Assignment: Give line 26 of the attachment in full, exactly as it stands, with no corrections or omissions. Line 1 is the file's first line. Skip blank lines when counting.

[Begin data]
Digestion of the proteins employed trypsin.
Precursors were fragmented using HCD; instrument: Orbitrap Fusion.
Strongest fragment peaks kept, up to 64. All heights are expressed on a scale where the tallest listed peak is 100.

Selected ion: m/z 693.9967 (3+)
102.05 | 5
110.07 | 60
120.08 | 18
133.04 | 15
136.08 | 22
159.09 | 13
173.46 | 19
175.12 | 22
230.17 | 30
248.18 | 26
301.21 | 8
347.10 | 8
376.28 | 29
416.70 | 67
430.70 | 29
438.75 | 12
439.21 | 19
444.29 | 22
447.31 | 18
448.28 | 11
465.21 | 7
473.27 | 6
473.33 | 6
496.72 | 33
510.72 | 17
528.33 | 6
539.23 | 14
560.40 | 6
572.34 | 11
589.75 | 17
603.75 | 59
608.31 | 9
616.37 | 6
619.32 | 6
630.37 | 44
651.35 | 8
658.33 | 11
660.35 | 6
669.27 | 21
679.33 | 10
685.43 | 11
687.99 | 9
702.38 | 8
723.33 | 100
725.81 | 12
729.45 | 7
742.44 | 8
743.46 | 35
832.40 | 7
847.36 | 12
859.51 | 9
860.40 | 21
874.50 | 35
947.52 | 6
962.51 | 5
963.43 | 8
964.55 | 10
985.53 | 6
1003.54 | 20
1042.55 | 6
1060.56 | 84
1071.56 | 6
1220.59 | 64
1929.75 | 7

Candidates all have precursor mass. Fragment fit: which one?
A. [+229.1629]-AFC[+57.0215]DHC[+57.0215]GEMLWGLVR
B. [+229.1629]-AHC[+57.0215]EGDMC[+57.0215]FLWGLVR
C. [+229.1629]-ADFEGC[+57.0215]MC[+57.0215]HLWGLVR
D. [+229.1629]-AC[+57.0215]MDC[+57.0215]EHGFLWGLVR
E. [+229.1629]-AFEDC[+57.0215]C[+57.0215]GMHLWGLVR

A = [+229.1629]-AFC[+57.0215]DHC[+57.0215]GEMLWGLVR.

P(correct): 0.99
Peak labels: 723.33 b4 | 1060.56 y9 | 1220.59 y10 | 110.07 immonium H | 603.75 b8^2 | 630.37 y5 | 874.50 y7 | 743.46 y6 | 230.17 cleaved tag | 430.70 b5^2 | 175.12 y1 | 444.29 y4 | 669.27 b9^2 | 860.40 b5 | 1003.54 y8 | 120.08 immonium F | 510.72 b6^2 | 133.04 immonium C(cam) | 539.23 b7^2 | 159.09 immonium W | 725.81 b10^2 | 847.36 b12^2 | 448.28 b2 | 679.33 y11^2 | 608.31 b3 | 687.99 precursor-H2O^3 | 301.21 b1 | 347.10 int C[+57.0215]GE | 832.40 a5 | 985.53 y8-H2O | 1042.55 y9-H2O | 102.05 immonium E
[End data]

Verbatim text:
473.27 | 6